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Enterprises suffered major losses from a variety of cyberattacks in the first half of 2017. Several of our predictions regarding threats like ransomware, vulnerabilities, BEC scams, and cyberpropaganda have been on point. These threats may not have the same volume as in 2016, but the impact on organizations has been felt.
While the growth in ransomware families plateaued as predicted, ransomware reached its peak with the WannaCry and Petya attacks. WannaCry alone is estimated to have infected 300,000 machines around the world and to have caused financial and economic losses of up to US$4 billion.
These unprecedented attacks showed that cybercriminals are diversifying in methods, exploits, and attack vectors used. This is further proven by ransomware targeting non-Windows systems as well as variants capable of evading machine learning and sandbox detection. With ransomware evolving, enterprises should consider a multilayered security solution to reduce the risk of being compromised.
In the first half of the year, 382 new vulnerabilities were publicly disclosed by researchers and contributors from the Zero Day Initiative. Although Adobe and Foxit saw an increase in vulnerability counts, major vendors such as Microsoft, Apple, and Google had noticeable drops compared to the second half of 2016.
Aside from new and unpatched vulnerabilities, old ones can still be exploited if security updates are not deployed. The WannaCry and Petya attacks, for example, exploited a vulnerability already addressed by an earlier patch. It is, however, not always easy or possible to regularly install and manage patches. Some businesses use legacy systems or are in the middle of replacing legacy systems that no longer receive patch updates. Some organizations even have legacy equipment that are too critical to run the risk of mechanical breakdown when patches are installed. These limitations and challenges should not stop enterprises from adopting security measures. Vulnerability shielding and virtual patching can help protect enterprises from both old and new threats -- for both old and new systems.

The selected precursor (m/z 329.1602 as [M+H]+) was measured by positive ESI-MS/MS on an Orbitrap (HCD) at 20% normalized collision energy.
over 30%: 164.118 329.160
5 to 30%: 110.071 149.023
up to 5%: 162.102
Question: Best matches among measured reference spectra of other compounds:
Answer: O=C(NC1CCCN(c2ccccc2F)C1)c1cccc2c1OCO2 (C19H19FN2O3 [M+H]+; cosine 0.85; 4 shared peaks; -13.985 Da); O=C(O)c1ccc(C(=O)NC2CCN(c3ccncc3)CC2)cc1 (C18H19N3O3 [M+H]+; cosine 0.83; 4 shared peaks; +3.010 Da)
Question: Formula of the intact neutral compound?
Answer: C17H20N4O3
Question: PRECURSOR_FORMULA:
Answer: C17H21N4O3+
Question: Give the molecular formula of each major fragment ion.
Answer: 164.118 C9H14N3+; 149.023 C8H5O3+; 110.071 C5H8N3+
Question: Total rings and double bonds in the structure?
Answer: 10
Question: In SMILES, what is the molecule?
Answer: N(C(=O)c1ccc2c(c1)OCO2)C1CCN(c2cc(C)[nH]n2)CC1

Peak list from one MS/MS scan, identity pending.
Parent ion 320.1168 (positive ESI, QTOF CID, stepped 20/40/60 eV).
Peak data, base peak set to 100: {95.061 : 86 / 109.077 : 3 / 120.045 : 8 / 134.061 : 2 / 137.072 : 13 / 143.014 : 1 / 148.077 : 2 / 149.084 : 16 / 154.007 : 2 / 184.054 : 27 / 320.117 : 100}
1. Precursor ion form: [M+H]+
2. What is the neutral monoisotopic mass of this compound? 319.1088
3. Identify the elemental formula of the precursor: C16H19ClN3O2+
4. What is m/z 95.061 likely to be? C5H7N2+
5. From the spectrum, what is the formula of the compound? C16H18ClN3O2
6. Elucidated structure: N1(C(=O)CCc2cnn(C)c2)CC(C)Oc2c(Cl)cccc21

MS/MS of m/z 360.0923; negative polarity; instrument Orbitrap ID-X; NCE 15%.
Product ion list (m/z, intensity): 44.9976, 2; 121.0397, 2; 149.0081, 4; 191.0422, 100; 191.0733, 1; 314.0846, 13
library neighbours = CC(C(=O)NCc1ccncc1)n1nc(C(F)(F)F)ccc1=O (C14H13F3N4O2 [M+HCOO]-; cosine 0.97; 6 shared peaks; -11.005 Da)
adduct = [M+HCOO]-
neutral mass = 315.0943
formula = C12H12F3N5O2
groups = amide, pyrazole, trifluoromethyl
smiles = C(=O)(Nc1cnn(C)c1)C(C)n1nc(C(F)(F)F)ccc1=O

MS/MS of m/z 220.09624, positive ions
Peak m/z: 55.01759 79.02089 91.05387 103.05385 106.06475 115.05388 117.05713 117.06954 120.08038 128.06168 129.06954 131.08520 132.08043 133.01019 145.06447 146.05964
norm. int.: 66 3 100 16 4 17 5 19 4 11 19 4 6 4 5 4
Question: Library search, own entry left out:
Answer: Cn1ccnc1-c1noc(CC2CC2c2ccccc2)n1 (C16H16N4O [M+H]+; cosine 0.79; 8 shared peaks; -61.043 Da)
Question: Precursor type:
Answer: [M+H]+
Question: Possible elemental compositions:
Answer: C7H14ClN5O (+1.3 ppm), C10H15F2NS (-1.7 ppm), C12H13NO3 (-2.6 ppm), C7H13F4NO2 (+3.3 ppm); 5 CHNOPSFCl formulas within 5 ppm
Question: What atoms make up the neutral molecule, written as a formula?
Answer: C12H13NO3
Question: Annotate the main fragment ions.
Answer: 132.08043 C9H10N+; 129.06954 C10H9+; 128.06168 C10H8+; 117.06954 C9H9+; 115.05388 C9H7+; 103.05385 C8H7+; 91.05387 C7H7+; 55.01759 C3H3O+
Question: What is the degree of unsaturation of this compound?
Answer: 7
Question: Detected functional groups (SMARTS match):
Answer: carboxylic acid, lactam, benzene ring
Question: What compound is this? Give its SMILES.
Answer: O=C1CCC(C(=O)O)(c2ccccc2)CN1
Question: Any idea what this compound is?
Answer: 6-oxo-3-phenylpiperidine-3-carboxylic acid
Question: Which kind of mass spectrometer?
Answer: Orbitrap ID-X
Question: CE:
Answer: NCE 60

Connected devices are vulnerable to cyberattacks, and those in industrial settings are not an exception. The research paper "Rogue Robots: Testing the Limits of an Industrial Robot’s Security" demonstrated attack scenarios that show how industrial robots can be compromised through exposed industrial routers and other vulnerabilities.
By 2018, over a million industrial robots will be employed in factories around the world. To prevent attacks and minimize risks to robots, operators, and the production line, security should be a priority for enterprises, robot vendors, software developers, network defenders, and cybersecurity standards makers.
Businesses still fall for email scams. According to the Federal Bureau of Investigation, global losses due to business email compromise (BEC) have reached $5.3 billion.
Based on a random sample set of BEC emails, data revealed that cybercriminals spoofed the CEO position the most while CFOs and finance directors were the top targets of attacks.
Cybercriminals continue to use schemes such as the bogus invoice or supplier swindle and employ keylogger malware or HTML pages in phishing emails to spoof employees. Employee training on common BEC methods goes hand in hand with a holistic security solution in defending enterprises from a variety of BEC attacks.
Trend Micro™ Smart Protection Network™ blocked 38 billion threats during the first half of 2017. Most of these threats were emails that contained malicious content. This result is consistent with the prevalence of ransomware and BEC, which use email as a primary attack vector.
Other significant stories include recent data breaches, cyberpropaganda threats to enterprises, and the status of exploit kits as cybercriminal tools. Read our midyear security report and find out what’s new in the threat landscape and what security strategies can defend against old and new threats.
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